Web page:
Why Employers Are Cutting Back Telework Programs
February 11, 2018
What Can We Learn from Employers Cutting Back on Telework Programs?
Three things you can do to balance company needs with this valued employee benefit
Telecommuting and telework programs have been around for decades. Research has demonstrated that remote workers are more productive and report higher levels of job satisfaction. In fact, Gallup’s State of the American Workplace report found that employees who spend three to four days each week working away from the office were the most engaged. That leaves many wondering why big companies like Yahoo, IBM, and Bank of America have scaled back or eliminated telework programs.
The first big rollback
When Yahoo CEO Marissa Mayer announced that workers could no longer work from home in 2013, the decision came under instant fire. Many saw it as an attack on flexible work arrangements. However, Mayer saw it as a way to bring workers back together to drive collaboration and innovation. In a memo to employees, she stated, “Some of the best decisions and insights come from hallway and cafeteria discussions, meeting new people, and impromptu team meetings. Speed and quality are often sacrificed when we work from home.”
Desperately seeking agility
Once a remote work pioneer, IBM recently called about 5,000 of its workers back to the office. The company has been building work hubs across the country in order to meet changing business demands and gain greater agility. Similar to Yahoo, IBM is seeking to foster a more collaborative work environment and inspire creativity.
Even though IBM and other companies have made headlines with the rollback of telework programs, many still offer flexible work arrangements on a case by case basis. In fact, recent surveys show that telecommuting—especially when offered on an ad-hoc basis—is still growing. A 2017 report by WorldatWork found that 89% of respondents offered some telecommuting, with 61% working from home at least once a week.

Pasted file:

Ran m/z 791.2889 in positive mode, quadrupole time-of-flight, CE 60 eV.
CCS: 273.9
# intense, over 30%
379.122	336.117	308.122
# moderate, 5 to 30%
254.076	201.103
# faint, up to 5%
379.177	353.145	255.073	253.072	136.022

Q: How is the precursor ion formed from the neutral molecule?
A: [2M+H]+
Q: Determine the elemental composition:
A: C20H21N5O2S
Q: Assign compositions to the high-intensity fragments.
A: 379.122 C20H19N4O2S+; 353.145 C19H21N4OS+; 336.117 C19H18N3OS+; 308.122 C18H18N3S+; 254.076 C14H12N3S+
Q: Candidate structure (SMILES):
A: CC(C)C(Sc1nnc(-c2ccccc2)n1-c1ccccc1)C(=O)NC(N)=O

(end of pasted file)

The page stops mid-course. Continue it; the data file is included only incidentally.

Is telework a privilege or right? Three takeaways from this debate.
Many analysts warn that simply limiting remote work options isn’t the solution to your collaboration problems. Increased face time doesn’t always translate into increased levels of engagement or creativity. In fact, the elimination of telework could drive away some of your best talent.
What can we learn from the telework debate?
- Identify and correct the real issue. The back-to-the-office movement is doomed to fail if management doesn’t face collaboration challenges head on. For example, experts agree that IBM should really focus on restructuring work environment and culture in order to improve performance.
- Define your telework policy. Some of the companies pulling back on telecommuting cited bad experiences or had jumped on the bandwagon without clearly defining expectations. Remember that telecommuting takes special skills and qualities to be successful. You should have clear guidelines on communication requirements. You can also reserve the right to grant flexible work arrangements on a case by case basis.
- Communicate the benefits of working on-site. Working from home has become so deeply rooted in many organizations that employees have developed an entitlement mentality and even view coming into the office as a punishment. HR professionals can change this perspective by touting the perks of working on-site including benefits such as gourmet food and exercise facilities. Promote the positive aspects of belonging to the workplace community.
Work with your employees
As companies seek better ways to compete in the digital world, it’s important to open up the discussion with your workforce. Don’t be dictatorial. Talk to employees about your changing business needs and competitive demands so you can find a balance that works for everyone.
Remote workers usually don’t work from home all of the time. Asure Software Hoteling and Mobile Workforce Management solutions can help your organization maintain the right amount of real estate and types of workspaces to support remote workers when they visit the office.